Now that is how you start a New Year! The Tar Heels snapped a two-year streak of dropping their first game after the singing of "Auld Lang Syne," using one of the most balanced offense games in the school's history to annihilate a completely over-matched Red Flash. A game like this really does not offer too much insight into how the team is performing, but it does provide a nice exclamation point to what was a much improved second-half of the non-conference schedule.
Entering the game, St. Francis rated, statistically, as Carolina's weakest opponent, and the stats from this game certainly do nothing to weaken that argument. UNC was bigger, more athletic, and just plain more talented than the Red Flash and they used this advantage to produce season's bests in eFG% (65.2), eFG% defense (33.6), TO% (13.3), defensive efficiency (72.0) and efficiency margin (0.65 points/possession). These numbers really speak for themselves, but it was good to see the TO% drop back below 17.0, where it has now been in 6 of the 7 games since the end of November. UNC's TO% only went up by only 0.5% when it entered ACC play last season, so it will be interesting to watch and see if UNC can maintain their current play and keep a TO% around 17.0 throughout the conference schedule.
- UNC placed 8 players in double figures for the first time since its record-setting throttling of Manhattan in December of 1985 (a 129-45 win in which 9 players scored in double-figures).
- Even more impressive, 9 of UNC's 10 regulars had a ORtg better than 122.
- 5 Carolina players had individual assist percentages over 17.0, which demonstrates a really outstanding sharing of the ball.
- All 10 Carolina regulars had an on-court +/- of +10 or greater in the second half. For the game, all 10 were better than +15.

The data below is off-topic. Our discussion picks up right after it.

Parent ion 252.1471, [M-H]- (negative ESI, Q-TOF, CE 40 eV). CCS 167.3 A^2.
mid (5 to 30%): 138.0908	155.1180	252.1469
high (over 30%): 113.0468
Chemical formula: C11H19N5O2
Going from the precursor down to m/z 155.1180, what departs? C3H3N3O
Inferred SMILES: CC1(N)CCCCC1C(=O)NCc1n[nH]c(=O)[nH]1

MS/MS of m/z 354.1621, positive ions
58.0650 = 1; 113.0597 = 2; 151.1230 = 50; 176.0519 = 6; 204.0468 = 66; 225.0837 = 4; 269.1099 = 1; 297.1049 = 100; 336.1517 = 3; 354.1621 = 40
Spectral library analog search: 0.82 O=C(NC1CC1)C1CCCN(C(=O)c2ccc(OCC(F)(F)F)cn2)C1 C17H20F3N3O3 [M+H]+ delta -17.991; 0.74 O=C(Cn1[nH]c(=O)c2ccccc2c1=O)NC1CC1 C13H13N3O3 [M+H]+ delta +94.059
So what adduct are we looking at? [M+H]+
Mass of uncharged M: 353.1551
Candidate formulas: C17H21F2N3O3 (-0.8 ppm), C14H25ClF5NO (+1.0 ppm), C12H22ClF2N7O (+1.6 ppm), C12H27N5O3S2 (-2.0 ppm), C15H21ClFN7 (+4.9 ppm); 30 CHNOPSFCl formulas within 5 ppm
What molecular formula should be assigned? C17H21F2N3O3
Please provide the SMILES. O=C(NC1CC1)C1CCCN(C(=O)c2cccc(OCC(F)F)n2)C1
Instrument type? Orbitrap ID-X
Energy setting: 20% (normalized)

- The point guard position capture the high and low Roland Ratings, as Kendall Marshall was +19 and Larry Drew was -19.
Beyond the Box Player of the Game
Before naming the POG for the St. Francis game, let’s first take a look at the top five ORtgs for the Tar Heels (minimum possession percentage: 10%):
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The only thing harder than picking a player of the game for a loss, is picking one in a game in which 8 players score between 10 and 13 points. While the effort was balanced in nearly every statistical category, John Henson was absolutely dominant on the defensive end, producing his 8th career game with a block percentage of greater than 20.0 (and his 3rd in a row). It is for this that he was the one standout choice for Player of the Game. North Carolina appears to have a lot of interchangeable parts this season, but there is no one on the team who can do the types of things on the defensive end of the court to either stop or disrupt the opponents offense that Henson does. He may not be the most important player as the season goes forward, but he is certainly the most irreplaceable.
Note: For reference, a full stats glossary can be found at StatSheet.com